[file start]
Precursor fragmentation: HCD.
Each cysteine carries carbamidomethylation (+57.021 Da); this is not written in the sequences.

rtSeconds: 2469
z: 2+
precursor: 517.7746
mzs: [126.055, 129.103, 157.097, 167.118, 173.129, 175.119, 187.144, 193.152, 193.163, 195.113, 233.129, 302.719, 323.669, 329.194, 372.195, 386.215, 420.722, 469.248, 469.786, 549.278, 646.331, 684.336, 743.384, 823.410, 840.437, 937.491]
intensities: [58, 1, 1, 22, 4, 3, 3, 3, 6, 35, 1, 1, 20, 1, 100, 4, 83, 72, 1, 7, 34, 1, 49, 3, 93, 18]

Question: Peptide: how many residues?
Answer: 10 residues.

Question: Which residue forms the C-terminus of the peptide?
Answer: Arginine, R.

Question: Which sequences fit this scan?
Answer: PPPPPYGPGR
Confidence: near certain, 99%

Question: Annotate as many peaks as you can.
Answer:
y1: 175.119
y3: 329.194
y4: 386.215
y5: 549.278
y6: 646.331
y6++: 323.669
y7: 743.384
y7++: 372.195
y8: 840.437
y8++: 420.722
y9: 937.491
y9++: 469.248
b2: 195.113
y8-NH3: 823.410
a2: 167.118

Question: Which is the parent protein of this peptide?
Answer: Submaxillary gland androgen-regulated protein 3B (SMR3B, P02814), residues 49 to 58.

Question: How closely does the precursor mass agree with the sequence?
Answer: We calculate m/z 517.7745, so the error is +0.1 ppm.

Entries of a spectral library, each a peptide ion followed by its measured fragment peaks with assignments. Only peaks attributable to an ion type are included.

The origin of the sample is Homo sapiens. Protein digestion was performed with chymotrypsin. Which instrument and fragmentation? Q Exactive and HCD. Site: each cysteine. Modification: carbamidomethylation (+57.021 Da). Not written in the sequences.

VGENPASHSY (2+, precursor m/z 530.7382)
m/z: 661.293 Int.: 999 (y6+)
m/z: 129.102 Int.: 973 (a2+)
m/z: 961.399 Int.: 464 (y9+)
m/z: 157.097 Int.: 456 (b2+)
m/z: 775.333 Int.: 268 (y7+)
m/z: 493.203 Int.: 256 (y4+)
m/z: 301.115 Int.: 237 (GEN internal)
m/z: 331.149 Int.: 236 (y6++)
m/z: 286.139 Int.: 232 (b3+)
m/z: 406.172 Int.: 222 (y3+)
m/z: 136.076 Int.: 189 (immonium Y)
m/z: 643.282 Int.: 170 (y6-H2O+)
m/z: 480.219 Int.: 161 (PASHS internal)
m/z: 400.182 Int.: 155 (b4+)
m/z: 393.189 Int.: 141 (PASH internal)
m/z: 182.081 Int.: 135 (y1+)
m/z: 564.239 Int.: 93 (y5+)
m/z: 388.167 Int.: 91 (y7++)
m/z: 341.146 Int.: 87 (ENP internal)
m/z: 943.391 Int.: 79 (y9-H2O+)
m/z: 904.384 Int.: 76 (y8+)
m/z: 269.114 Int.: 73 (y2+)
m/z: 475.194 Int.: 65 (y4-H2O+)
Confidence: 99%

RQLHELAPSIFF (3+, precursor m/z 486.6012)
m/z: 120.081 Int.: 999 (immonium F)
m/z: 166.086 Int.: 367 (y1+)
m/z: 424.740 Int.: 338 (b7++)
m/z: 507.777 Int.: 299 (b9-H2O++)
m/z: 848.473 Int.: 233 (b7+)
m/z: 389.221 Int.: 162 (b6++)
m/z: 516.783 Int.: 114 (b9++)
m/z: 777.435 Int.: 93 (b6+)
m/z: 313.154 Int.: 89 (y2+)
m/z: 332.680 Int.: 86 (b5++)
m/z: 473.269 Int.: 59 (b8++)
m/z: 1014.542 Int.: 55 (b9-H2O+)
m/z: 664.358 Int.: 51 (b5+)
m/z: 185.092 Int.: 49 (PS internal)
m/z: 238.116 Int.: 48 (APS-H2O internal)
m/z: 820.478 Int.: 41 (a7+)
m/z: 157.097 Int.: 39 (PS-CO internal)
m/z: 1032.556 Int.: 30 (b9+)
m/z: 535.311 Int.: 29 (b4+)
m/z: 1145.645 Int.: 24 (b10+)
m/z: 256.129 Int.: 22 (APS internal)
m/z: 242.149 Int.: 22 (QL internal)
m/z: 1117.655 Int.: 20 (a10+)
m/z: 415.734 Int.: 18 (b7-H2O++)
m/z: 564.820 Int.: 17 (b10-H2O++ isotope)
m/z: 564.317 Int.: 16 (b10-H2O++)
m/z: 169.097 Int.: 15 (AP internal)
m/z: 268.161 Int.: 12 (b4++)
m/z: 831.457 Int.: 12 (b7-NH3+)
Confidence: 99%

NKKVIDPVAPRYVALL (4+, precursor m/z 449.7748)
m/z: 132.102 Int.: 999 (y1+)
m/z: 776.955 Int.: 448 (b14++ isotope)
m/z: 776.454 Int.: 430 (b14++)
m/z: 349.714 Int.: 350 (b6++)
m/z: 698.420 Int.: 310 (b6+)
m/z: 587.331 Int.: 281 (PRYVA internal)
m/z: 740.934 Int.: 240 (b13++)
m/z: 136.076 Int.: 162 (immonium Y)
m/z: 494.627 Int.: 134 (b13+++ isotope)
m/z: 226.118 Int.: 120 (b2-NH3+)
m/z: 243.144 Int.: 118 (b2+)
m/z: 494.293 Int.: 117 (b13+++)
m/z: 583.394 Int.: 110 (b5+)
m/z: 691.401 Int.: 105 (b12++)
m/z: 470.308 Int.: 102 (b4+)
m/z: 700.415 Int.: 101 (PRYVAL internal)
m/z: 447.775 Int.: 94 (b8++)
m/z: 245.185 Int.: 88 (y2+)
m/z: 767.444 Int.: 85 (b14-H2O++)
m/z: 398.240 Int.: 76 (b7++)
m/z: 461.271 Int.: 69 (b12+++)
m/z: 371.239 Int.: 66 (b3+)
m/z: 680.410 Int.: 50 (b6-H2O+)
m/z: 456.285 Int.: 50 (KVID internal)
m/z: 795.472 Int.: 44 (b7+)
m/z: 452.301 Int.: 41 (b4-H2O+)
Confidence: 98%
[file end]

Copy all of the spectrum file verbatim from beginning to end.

Precursor fragmentation: HCD.
Each cysteine carries carbamidomethylation (+57.021 Da); this is not written in the sequences.

rtSeconds: 2469
z: 2+
precursor: 517.7746
mzs: [126.055, 129.103, 157.097, 167.118, 173.129, 175.119, 187.144, 193.152, 193.163, 195.113, 233.129, 302.719, 323.669, 329.194, 372.195, 386.215, 420.722, 469.248, 469.786, 549.278, 646.331, 684.336, 743.384, 823.410, 840.437, 937.491]
intensities: [58, 1, 1, 22, 4, 3, 3, 3, 6, 35, 1, 1, 20, 1, 100, 4, 83, 72, 1, 7, 34, 1, 49, 3, 93, 18]

Question: Peptide: how many residues?
Answer: 10 residues.

Question: Which residue forms the C-terminus of the peptide?
Answer: Arginine, R.

Question: Which sequences fit this scan?
Answer: PPPPPYGPGR
Confidence: near certain, 99%

Question: Annotate as many peaks as you can.
Answer:
y1: 175.119
y3: 329.194
y4: 386.215
y5: 549.278
y6: 646.331
y6++: 323.669
y7: 743.384
y7++: 372.195
y8: 840.437
y8++: 420.722
y9: 937.491
y9++: 469.248
b2: 195.113
y8-NH3: 823.410
a2: 167.118

Question: Which is the parent protein of this peptide?
Answer: Submaxillary gland androgen-regulated protein 3B (SMR3B, P02814), residues 49 to 58.

Question: How closely does the precursor mass agree with the sequence?
Answer: We calculate m/z 517.7745, so the error is +0.1 ppm.

Entries of a spectral library, each a peptide ion followed by its measured fragment peaks with assignments. Only peaks attributable to an ion type are included.

The origin of the sample is Homo sapiens. Protein digestion was performed with chymotrypsin. Which instrument and fragmentation? Q Exactive and HCD. Site: each cysteine. Modification: carbamidomethylation (+57.021 Da). Not written in the sequences.

VGENPASHSY (2+, precursor m/z 530.7382)
m/z: 661.293 Int.: 999 (y6+)
m/z: 129.102 Int.: 973 (a2+)
m/z: 961.399 Int.: 464 (y9+)
m/z: 157.097 Int.: 456 (b2+)
m/z: 775.333 Int.: 268 (y7+)
m/z: 493.203 Int.: 256 (y4+)
m/z: 301.115 Int.: 237 (GEN internal)
m/z: 331.149 Int.: 236 (y6++)
m/z: 286.139 Int.: 232 (b3+)
m/z: 406.172 Int.: 222 (y3+)
m/z: 136.076 Int.: 189 (immonium Y)
m/z: 643.282 Int.: 170 (y6-H2O+)
m/z: 480.219 Int.: 161 (PASHS internal)
m/z: 400.182 Int.: 155 (b4+)
m/z: 393.189 Int.: 141 (PASH internal)
m/z: 182.081 Int.: 135 (y1+)
m/z: 564.239 Int.: 93 (y5+)
m/z: 388.167 Int.: 91 (y7++)
m/z: 341.146 Int.: 87 (ENP internal)
m/z: 943.391 Int.: 79 (y9-H2O+)
m/z: 904.384 Int.: 76 (y8+)
m/z: 269.114 Int.: 73 (y2+)
m/z: 475.194 Int.: 65 (y4-H2O+)
Confidence: 99%

RQLHELAPSIFF (3+, precursor m/z 486.6012)
m/z: 120.081 Int.: 999 (immonium F)
m/z: 166.086 Int.: 367 (y1+)
m/z: 424.740 Int.: 338 (b7++)
m/z: 507.777 Int.: 299 (b9-H2O++)
m/z: 848.473 Int.: 233 (b7+)
m/z: 389.221 Int.: 162 (b6++)
m/z: 516.783 Int.: 114 (b9++)
m/z: 777.435 Int.: 93 (b6+)
m/z: 313.154 Int.: 89 (y2+)
m/z: 332.680 Int.: 86 (b5++)
m/z: 473.269 Int.: 59 (b8++)
m/z: 1014.542 Int.: 55 (b9-H2O+)
m/z: 664.358 Int.: 51 (b5+)
m/z: 185.092 Int.: 49 (PS internal)
m/z: 238.116 Int.: 48 (APS-H2O internal)
m/z: 820.478 Int.: 41 (a7+)
m/z: 157.097 Int.: 39 (PS-CO internal)
m/z: 1032.556 Int.: 30 (b9+)
m/z: 535.311 Int.: 29 (b4+)
m/z: 1145.645 Int.: 24 (b10+)
m/z: 256.129 Int.: 22 (APS internal)
m/z: 242.149 Int.: 22 (QL internal)
m/z: 1117.655 Int.: 20 (a10+)
m/z: 415.734 Int.: 18 (b7-H2O++)
m/z: 564.820 Int.: 17 (b10-H2O++ isotope)
m/z: 564.317 Int.: 16 (b10-H2O++)
m/z: 169.097 Int.: 15 (AP internal)
m/z: 268.161 Int.: 12 (b4++)
m/z: 831.457 Int.: 12 (b7-NH3+)
Confidence: 99%

NKKVIDPVAPRYVALL (4+, precursor m/z 449.7748)
m/z: 132.102 Int.: 999 (y1+)
m/z: 776.955 Int.: 448 (b14++ isotope)
m/z: 776.454 Int.: 430 (b14++)
m/z: 349.714 Int.: 350 (b6++)
m/z: 698.420 Int.: 310 (b6+)
m/z: 587.331 Int.: 281 (PRYVA internal)
m/z: 740.934 Int.: 240 (b13++)
m/z: 136.076 Int.: 162 (immonium Y)
m/z: 494.627 Int.: 134 (b13+++ isotope)
m/z: 226.118 Int.: 120 (b2-NH3+)
m/z: 243.144 Int.: 118 (b2+)
m/z: 494.293 Int.: 117 (b13+++)
m/z: 583.394 Int.: 110 (b5+)
m/z: 691.401 Int.: 105 (b12++)
m/z: 470.308 Int.: 102 (b4+)
m/z: 700.415 Int.: 101 (PRYVAL internal)
m/z: 447.775 Int.: 94 (b8++)
m/z: 245.185 Int.: 88 (y2+)
m/z: 767.444 Int.: 85 (b14-H2O++)
m/z: 398.240 Int.: 76 (b7++)
m/z: 461.271 Int.: 69 (b12+++)
m/z: 371.239 Int.: 66 (b3+)
m/z: 680.410 Int.: 50 (b6-H2O+)
m/z: 456.285 Int.: 50 (KVID internal)
m/z: 795.472 Int.: 44 (b7+)
m/z: 452.301 Int.: 41 (b4-H2O+)
Confidence: 98%